So, clearly the festival is not limited to British films, and with several compilation programmes, including New Discoveries in British Silent Film – there is lots to look forward to. The promise of an orchestral score for Morozko is intriguing, as is the Ozu film, which will surely be very popular. As soon as we know more, such as accompanists and individual dates, we’ll post it here. Until then, read the Bisocope’s post about the festival here, and consider your appetite well and truly whetted.

The 14th British Silent Film Festival takes place from Thursday 7 April to Sunday 10 April at the Barbican Arts Centre, London.

The Navigator at the Barbican, 9 January

Buster Keaton in The Navigator
Buster Keaton in The Navigator

The Fashion in Film festival may have departed the Barbican for another year, but the Silent Film and Live Music series is still active. That said, there’s just one screening lined up for January, but it looks like a treat. It’s a Buster Keaton double-bill of sorts, comprising The Navigator (1924), and one of his earlier, short films, Cops (1922).
Continue reading The Navigator at the Barbican, 9 January

Silent Christmas: Cage Against the Machine

John Cage, composer of 4'33"
John Cage, composer of 4'33"

It’s a fairly safe bet that the discerning readers of this blog won’t be buying Matt Cardle’s single this Christmas.* But what should we be slipping into the fleecy stockings of our loved ones instead?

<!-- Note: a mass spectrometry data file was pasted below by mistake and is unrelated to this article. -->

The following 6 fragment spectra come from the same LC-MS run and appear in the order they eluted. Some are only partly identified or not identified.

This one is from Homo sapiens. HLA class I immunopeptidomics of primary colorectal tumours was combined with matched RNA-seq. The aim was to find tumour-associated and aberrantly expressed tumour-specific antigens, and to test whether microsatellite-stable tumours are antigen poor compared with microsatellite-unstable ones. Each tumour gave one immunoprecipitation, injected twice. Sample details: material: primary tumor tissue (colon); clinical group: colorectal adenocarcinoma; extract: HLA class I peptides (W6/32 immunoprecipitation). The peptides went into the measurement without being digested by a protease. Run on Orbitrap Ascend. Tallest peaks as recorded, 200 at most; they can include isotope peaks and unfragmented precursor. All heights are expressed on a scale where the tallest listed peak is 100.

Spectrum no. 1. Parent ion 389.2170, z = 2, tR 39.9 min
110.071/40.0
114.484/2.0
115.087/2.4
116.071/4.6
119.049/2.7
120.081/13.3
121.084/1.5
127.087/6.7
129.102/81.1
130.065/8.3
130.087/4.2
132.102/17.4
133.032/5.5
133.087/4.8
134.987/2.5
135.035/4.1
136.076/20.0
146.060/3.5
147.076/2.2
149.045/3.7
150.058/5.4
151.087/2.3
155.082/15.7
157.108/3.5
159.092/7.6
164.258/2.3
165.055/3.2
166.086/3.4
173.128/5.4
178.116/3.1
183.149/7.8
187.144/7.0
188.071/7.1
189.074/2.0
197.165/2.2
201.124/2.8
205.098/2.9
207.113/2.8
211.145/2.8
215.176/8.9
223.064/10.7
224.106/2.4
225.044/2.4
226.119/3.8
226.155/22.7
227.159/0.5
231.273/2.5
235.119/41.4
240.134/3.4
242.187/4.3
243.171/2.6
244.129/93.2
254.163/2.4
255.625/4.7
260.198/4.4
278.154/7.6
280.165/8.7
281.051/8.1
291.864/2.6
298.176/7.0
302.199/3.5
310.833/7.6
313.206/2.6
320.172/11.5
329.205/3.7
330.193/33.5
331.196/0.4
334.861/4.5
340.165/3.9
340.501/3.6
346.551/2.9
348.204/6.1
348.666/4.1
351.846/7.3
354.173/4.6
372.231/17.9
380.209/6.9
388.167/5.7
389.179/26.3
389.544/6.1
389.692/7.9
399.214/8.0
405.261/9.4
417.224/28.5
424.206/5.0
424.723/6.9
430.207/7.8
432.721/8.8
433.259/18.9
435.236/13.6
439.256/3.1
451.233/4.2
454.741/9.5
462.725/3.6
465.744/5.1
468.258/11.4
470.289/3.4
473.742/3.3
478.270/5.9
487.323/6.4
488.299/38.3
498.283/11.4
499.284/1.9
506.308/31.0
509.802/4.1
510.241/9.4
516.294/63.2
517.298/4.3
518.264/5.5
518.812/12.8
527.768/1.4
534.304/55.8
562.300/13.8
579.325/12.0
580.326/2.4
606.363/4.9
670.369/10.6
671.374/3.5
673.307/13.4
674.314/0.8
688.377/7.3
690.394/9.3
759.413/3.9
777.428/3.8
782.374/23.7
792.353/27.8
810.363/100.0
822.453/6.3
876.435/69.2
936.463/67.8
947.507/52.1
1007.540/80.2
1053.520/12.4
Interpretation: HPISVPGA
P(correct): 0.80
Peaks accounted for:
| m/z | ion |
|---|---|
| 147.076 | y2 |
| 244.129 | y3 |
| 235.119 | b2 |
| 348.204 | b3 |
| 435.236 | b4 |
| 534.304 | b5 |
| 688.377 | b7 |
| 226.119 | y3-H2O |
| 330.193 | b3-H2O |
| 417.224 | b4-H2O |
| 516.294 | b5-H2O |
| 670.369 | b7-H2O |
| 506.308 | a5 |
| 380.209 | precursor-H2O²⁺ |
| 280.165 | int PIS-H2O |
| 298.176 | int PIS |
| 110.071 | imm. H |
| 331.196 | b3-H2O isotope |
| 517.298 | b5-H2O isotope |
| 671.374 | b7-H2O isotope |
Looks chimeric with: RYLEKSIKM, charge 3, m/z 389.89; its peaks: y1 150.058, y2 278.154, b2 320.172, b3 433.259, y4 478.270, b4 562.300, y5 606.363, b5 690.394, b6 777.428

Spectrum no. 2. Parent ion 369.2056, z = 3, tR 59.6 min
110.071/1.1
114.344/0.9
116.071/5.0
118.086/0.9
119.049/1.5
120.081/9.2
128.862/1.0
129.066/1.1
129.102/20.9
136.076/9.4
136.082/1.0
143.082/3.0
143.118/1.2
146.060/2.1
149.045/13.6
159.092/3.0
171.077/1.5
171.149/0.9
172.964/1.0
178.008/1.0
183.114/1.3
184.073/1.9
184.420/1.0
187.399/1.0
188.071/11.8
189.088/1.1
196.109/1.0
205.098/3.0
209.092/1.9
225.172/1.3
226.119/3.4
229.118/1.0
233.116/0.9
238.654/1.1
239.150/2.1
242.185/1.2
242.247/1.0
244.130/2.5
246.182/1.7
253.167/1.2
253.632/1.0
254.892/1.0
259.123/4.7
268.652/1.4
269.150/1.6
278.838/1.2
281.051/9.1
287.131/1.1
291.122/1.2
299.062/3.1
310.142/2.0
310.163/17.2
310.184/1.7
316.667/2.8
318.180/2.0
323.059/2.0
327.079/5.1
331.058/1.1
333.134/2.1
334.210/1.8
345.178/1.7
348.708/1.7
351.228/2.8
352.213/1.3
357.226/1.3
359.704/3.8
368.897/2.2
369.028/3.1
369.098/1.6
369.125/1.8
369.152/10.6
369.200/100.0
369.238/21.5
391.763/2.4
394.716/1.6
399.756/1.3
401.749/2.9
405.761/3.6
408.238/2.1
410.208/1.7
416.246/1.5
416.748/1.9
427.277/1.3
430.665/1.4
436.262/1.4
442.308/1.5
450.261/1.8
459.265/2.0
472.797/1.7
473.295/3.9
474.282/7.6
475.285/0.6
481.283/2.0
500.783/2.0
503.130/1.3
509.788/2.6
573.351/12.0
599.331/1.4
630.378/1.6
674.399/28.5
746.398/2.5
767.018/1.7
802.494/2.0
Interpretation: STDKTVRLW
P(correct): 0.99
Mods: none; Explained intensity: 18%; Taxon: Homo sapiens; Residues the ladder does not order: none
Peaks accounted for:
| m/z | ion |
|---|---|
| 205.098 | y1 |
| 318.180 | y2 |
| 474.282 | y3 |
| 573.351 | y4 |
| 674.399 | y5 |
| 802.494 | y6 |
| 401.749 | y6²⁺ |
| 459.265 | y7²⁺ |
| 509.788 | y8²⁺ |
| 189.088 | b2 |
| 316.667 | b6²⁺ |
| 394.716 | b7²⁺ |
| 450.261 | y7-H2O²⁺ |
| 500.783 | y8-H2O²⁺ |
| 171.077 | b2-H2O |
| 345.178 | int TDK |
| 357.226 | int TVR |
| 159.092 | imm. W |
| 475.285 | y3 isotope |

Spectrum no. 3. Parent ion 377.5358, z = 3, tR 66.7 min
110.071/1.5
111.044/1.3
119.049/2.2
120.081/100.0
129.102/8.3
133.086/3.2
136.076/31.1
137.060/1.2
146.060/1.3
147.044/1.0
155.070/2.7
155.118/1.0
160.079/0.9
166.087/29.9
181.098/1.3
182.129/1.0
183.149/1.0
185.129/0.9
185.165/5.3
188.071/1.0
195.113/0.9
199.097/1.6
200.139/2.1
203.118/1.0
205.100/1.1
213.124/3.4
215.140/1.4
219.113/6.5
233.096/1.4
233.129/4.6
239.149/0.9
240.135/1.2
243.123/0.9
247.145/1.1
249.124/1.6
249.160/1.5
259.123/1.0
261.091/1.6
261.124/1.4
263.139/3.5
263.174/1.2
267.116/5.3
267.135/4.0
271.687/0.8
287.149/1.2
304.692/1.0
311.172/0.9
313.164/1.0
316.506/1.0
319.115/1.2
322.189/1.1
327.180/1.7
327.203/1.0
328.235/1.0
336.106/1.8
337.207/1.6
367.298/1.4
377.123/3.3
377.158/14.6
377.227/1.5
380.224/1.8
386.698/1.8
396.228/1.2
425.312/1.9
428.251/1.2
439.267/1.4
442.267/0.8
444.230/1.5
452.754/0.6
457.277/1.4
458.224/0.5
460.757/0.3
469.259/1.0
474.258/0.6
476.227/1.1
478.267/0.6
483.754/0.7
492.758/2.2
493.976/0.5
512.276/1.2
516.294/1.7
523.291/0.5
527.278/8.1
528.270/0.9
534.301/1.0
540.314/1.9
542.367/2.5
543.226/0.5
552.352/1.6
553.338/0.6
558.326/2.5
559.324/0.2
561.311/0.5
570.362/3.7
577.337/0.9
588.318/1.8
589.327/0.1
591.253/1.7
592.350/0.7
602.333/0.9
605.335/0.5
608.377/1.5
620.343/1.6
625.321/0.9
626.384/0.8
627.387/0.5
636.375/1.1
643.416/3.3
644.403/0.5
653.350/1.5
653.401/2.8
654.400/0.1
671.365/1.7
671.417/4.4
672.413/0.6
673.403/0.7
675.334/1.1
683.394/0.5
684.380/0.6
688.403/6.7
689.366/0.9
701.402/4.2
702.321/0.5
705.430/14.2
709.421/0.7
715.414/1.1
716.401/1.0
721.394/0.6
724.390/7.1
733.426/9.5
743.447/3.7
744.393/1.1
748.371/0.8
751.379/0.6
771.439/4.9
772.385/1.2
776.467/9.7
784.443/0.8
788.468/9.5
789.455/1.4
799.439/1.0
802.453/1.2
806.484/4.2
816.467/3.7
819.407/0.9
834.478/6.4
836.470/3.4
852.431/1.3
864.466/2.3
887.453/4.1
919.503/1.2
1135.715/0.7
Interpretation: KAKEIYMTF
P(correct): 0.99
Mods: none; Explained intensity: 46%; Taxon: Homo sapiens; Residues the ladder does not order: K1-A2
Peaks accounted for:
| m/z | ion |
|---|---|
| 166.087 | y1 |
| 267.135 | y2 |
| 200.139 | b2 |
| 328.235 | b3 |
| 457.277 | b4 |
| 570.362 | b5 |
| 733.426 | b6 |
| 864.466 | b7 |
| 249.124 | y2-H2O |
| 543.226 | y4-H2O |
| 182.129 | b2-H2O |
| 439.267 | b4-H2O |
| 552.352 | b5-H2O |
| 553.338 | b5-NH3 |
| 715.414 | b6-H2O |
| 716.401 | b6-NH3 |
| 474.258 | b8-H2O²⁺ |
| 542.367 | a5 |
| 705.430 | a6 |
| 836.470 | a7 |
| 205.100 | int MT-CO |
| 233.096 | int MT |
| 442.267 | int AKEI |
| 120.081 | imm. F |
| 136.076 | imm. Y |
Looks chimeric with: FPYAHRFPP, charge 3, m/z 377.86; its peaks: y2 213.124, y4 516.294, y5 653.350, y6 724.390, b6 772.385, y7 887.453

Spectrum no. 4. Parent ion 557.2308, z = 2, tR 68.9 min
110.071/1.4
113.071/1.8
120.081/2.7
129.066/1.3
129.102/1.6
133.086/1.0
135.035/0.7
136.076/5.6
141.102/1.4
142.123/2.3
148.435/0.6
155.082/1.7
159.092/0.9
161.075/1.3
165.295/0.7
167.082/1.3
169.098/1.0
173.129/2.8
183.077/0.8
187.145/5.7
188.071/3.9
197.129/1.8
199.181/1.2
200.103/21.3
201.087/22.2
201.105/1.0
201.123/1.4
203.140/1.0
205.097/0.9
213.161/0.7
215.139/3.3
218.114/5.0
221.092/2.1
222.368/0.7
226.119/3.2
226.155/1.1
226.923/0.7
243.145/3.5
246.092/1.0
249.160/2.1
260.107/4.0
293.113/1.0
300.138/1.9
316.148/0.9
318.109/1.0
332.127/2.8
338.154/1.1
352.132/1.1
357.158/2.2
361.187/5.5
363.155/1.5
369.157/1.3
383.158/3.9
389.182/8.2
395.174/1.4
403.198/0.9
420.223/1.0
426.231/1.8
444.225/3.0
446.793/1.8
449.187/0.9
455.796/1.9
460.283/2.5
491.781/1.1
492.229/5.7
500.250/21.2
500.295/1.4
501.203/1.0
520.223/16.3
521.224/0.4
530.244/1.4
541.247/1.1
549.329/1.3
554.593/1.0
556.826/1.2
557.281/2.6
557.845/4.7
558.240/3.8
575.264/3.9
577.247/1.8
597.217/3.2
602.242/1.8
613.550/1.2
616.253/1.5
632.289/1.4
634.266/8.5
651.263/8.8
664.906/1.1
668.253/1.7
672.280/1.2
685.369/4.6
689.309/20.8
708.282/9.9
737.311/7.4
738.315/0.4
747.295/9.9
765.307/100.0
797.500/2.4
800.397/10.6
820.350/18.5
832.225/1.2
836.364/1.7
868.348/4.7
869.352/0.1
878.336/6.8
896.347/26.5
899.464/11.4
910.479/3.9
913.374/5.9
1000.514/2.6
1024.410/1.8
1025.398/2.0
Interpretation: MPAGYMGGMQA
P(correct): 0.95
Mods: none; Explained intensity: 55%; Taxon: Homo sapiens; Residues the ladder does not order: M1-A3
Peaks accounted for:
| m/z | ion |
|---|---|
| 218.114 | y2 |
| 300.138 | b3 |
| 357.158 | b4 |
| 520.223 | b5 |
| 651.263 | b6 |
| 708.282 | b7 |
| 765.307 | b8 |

Well, in a moment of rare cross-medium helpfulness, Silent London advises you to forgo Surfin’ Bird, When We Collide and anything that has ever been recorded by Cliff Richard, in favour of 4′ 33″ by Cage Against the Machine. Not just because it’s the most genuinely subversive record to have a chance of entering the UK charts in ages, but because of the video. Yes, there’s a video, and it’s a thing of beauty.

Continue reading Silent Christmas: Cage Against the Machine

Capturing Colour: Film, Invention and Wonder – review

George Meliés's The Impossible Voyage
George Méliès's The Impossible Voyage

Before visiting the Capturing Colour exhibition , I did a little light background reading on the subject of colour photography. Rather swiftly, I remembered why Physics was not my strong point at school. However, the exhibition at Brighton Museum and Art Gallery chooses to dazzle rather than baffle, using photographs, projected films and video to help tell the story of the development of colour photography.